The article should not be applied in the abstract to conclude that a local authority's right to bring a libel action will inevitably and in all circumstances infringe the article. Damages awarded to corporate plaintiffs are not large. There is a similar requirement where the restriction upon free expression is imposed by the common law itself: Attorney-General v Guardian Newspapers Ltd [1987] and Attorney-General v Guardian Newspapers Ltd (No. Furthermore, the courts will, unless constrained by binding authority, declare the common law so as to be in harmony with the right to freedom of expression recognised and guaranteed by article 10 of the Convention and with the principle that only necessary interferences with freedom of expression are acceptable. 149 and Times Newspapers Ltd v United Kingdom (Application No. [Reference was also made to Castells v Spain, 14 E. These principles are of particular importance so far as the press is concerned as public watchdog. The statements of claims in this action by the plaintiff and in that by Mr Bookbinder are for all practical purposes in identical terms.

The correct approach should be to consider whether in the context of the particular case, the relevant domestic law is unnecessarily restrictive: see Castells v Spain (1992) 14 E. A local authority has no feelings to be hurt by a libel: see Fielding v Variety Incorporated [1967] 2 QB 841. The Convention, though not part of domestic law, enshrines the common law. The limits of permissible criticism are wider with regard to the government. 1549; Sixteen Austrian Communes v Austria (1974) 46 Eur. That of the plaintiff asserts in paragraph 6 that there were written and published "of and concerning the council and of and concerning the council in the way of its discharge of its responsibility for the investment and control of the superannuation fund" the words contained in the article of 17 September, and paragraph 8 makes a similar assertion in relation to the article of 24 September.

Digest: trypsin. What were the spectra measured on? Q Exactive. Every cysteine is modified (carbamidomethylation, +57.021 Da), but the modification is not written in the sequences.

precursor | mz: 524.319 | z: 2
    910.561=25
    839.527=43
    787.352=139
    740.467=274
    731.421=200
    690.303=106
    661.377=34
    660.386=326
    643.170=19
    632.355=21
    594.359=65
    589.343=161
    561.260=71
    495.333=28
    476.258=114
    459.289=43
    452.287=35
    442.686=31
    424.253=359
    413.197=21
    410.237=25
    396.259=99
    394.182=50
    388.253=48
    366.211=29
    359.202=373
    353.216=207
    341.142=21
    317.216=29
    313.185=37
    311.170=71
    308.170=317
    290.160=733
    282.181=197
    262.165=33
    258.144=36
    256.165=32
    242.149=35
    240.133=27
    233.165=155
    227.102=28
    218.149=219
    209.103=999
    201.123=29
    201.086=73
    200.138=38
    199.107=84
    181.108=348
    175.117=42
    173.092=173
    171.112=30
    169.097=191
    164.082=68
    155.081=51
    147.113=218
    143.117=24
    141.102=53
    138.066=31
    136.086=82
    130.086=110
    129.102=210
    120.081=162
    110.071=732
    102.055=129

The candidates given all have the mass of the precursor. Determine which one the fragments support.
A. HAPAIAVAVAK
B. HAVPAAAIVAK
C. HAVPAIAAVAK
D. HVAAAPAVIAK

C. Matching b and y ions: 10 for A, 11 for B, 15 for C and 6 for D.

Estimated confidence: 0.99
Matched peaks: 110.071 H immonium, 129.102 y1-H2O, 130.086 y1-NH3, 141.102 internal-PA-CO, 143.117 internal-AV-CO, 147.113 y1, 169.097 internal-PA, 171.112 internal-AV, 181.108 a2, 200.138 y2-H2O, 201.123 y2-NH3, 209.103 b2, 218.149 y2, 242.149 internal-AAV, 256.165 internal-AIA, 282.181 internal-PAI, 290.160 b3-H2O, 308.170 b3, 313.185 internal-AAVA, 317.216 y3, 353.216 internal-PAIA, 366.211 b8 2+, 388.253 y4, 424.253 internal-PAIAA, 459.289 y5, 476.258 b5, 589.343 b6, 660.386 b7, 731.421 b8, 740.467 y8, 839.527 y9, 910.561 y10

It is subject to restrictions which are prescribed by law, or necessary in a democratic society, or necessary for the protection of the reputation or rights of others. The defence of fair comment gives a wide protection to the newspaper. Where a statute confers an apparently unfettered power on a minister to restrict free expression, the common law principles of statutory interpretation require the restriction to be closely scrutinised and to be justified as necessary to protect an important competing public interest: see Reg. 445 and Hector v Attorney-General for Antigua and Barbuda [1990] 2 AC 312.] The application of the Bognor Regis decision undoubtedly interferes with free speech, authorises potential restrictions and penalties and has a serious chilling effect upon freedom of speech generally. Excerpts from the articles giving the flavour of the allegations made will be found in the judgement at first instance... The council is the 'administering authority' of its superannuation fund under the Superannuation Act 1972 and the Local Government Superannuation Regulations 1986 (SI 1986 No 24) made thereunder."Following the publication actions of damages for libel were brought against the publishers of "The Sunday Times," its editor and the two journalists who wrote the articles, by Derbyshire County Council, Mr Bookbinder and Mr Oyston.